The second main benefit of cross-country running is the physical benefits. Cross-country running is all about endurance training and improving stamina as opposed to building muscle from sprinting, which is why a lot of marathon runners will often train in cross-country conditions. If you can run effortlessly through an uneven woodland area, you can definitely run fast on a road.
Thirdly, cross-country running has pretty easy rules to follow. The main aim is to complete the race without injuring yourself, which isn’t too hard to understand. With rules as easy as this, you can understand why so many runners enjoy the thrill of cross-country running.
Cross-country running is also a very calculative sport. Runners are constantly at risk of injury from the uneven and unpredictable terrain, so they have to calculate their routes very methodically to prevent twisting their ankle or breaking a bone.
They’ve also got to consider the length of the race and whether it is individual or not, because a team race is far more methodical than an individual one. A lot of mental and physical training goes into cross-country running!
What are the Distances in Cross-country?
Each cross-country race will vary in distance, but the average race length for men is 7.5 miles (or 12,000 meters) and the average race length for women is 2.5 miles (or 4,000 meters).
The distance will vary depending on skill level and age, as races are only filled with people within the same categories to prevent unfair advantages. For example, an 18-year-old isn’t likely to run in a cross-country race with a 26-year-old, as the latter will have had far more experience in cross-country running.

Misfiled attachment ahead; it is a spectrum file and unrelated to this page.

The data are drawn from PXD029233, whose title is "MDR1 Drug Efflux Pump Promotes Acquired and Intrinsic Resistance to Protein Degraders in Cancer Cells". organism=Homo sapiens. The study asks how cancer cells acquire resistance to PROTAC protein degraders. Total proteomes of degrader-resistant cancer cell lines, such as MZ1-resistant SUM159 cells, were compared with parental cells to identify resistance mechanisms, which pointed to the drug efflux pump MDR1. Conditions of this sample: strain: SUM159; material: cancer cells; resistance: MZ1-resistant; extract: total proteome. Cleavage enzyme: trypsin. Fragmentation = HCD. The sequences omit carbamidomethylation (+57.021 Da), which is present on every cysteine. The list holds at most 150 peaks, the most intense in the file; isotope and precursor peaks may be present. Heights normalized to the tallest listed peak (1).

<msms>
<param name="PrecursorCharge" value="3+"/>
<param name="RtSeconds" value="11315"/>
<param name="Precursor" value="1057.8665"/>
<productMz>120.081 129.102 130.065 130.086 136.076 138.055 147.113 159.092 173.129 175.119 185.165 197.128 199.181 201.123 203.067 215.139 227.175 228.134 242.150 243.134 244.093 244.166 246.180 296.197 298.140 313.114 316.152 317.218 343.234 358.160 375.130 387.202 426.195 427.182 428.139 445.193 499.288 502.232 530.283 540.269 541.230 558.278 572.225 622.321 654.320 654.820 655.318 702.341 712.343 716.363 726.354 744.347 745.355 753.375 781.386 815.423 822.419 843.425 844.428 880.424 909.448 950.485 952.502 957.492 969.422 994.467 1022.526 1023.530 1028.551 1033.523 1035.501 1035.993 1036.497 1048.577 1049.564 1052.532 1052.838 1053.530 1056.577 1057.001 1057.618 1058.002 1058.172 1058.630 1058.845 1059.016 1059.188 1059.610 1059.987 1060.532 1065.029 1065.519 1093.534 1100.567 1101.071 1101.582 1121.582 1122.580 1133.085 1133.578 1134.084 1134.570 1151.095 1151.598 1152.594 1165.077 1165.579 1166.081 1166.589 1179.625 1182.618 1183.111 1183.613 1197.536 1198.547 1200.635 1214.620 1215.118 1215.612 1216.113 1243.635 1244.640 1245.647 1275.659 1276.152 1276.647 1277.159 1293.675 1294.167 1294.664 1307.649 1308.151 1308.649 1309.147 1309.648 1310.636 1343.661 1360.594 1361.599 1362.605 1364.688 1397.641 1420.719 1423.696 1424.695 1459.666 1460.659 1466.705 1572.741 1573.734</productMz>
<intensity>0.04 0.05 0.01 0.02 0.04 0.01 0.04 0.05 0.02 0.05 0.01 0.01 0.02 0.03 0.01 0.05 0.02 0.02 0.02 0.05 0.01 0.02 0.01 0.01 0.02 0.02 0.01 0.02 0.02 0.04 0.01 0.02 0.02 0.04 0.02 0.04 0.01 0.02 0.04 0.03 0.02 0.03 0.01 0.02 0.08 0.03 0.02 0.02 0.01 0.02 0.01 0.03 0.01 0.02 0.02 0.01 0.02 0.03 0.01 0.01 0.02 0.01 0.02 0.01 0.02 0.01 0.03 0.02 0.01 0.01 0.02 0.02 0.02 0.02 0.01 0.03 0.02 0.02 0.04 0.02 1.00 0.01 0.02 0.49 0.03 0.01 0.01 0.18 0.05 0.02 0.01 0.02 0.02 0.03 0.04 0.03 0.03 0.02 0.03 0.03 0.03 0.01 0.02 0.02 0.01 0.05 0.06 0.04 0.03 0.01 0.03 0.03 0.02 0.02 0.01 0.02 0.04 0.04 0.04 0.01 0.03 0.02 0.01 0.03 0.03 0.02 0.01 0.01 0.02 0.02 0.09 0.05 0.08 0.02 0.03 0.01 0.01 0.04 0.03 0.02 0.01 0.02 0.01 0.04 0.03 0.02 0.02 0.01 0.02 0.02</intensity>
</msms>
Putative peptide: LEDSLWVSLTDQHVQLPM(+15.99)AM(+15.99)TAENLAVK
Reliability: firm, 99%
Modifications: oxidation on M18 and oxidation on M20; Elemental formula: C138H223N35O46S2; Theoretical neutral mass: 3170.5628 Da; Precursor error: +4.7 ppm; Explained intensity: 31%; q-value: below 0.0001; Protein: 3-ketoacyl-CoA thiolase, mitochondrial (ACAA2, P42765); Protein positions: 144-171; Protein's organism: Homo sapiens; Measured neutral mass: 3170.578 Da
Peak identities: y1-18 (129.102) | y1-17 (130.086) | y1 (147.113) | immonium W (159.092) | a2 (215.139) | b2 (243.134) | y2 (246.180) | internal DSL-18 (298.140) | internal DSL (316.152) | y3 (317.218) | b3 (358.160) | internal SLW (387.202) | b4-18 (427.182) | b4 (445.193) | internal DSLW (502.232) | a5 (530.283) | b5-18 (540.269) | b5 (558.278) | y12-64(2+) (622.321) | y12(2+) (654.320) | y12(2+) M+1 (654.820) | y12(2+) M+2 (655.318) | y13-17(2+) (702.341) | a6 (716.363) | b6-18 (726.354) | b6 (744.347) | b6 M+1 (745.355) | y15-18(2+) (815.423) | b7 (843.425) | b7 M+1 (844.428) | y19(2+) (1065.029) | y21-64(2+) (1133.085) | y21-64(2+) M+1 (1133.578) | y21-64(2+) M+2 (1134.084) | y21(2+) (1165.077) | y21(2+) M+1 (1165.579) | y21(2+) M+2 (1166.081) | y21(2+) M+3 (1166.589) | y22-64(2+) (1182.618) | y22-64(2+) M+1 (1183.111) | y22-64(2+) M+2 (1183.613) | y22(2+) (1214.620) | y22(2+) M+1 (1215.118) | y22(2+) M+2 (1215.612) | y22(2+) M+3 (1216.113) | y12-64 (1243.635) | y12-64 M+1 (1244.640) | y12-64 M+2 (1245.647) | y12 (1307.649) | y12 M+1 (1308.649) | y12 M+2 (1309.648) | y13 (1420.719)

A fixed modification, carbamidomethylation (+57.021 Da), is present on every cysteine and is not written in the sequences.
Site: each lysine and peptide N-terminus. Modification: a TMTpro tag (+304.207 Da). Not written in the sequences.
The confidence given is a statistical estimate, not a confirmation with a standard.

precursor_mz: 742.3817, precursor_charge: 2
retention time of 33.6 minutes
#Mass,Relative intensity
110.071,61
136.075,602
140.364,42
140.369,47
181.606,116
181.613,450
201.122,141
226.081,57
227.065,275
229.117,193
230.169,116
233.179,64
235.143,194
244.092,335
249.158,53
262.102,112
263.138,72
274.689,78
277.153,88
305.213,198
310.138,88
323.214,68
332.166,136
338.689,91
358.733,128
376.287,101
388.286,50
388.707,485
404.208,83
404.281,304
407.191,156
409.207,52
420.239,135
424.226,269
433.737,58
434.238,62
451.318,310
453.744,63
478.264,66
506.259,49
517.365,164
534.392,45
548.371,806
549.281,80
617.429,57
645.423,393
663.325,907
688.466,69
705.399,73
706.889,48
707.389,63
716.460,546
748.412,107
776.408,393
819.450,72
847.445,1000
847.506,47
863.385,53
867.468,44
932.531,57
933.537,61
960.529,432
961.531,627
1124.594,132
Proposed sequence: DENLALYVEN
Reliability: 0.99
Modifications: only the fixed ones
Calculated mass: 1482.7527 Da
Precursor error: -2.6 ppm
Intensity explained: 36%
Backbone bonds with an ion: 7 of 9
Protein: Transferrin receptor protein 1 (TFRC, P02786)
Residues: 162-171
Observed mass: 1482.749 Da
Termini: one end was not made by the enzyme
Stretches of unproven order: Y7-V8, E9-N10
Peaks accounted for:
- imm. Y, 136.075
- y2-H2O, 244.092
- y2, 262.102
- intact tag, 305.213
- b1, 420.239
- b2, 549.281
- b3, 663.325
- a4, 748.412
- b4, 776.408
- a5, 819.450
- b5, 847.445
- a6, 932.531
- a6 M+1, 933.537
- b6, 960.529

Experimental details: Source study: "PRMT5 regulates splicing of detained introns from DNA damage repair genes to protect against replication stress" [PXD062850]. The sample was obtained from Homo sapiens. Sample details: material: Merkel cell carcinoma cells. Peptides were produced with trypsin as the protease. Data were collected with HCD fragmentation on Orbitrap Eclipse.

Is Cross-country Difficult?
Cross-country is one of the most difficult running events. While the distances of cross-country running races might not seem that long compared to marathons, the environment of which the runners are putting themselves into is what makes it such a challenging sport.
The risk for injury is very high in cross-country running. Runners will have to run through such a vast range of terrains, such as down steep hills, woods, forests, through rural towns, across muddy fields, and often through shallow rivers and streams. As you can imagine, these places are a haven for potential injuries.
One foot in the wrong place can lead to a sprained ankle or broken leg, which is why training for cross-country running is far more complex than marathon training. It’s far easier to go from cross-country running to marathon running than the other way around.
If you’re running with a team, you’ve also got your teammates to think about, too. These races are far more calculated than individual cross-country races, making them harder to train for and to complete.
While you might consider cross-country running as a nice run through a field, it’s not as simple as that. Cross-country running is one of the most mentally and physically challenging sports in the running world, but it can also be made deliberately relaxing. If you want to try cross-country running out, there are no rules as to how hard you push yourself. If anything, you must start slowly before you progress due to the risk of injury.